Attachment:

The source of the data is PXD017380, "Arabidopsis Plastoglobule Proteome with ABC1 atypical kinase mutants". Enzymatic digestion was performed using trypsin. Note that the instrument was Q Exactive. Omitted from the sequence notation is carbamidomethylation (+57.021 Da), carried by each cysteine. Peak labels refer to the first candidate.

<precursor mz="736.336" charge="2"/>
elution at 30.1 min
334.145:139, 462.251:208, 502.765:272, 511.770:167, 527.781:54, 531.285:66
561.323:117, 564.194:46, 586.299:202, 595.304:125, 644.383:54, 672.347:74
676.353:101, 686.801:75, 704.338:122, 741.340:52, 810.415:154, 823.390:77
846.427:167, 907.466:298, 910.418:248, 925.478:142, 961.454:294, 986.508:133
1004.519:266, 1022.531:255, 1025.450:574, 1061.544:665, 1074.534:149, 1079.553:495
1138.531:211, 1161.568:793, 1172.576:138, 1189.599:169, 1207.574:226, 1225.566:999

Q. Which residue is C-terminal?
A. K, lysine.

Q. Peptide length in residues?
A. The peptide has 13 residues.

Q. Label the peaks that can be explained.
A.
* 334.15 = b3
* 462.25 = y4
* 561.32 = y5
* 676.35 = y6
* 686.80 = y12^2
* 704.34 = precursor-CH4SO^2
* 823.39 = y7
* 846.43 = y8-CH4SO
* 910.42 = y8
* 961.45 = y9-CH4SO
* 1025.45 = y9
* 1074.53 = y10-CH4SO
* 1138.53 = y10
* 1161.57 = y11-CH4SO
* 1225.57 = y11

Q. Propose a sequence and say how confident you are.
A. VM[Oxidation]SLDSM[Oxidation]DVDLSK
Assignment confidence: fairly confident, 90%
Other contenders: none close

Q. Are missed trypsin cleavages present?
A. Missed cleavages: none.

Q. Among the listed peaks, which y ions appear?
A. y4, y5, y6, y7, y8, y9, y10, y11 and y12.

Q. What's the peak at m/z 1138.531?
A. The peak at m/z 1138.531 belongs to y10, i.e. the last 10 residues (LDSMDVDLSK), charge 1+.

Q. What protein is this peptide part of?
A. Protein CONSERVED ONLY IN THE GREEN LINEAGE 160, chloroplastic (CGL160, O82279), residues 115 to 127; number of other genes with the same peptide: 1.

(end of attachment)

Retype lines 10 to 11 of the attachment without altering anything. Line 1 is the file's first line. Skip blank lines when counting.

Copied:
Q. Which residue is C-terminal?
A. K, lysine.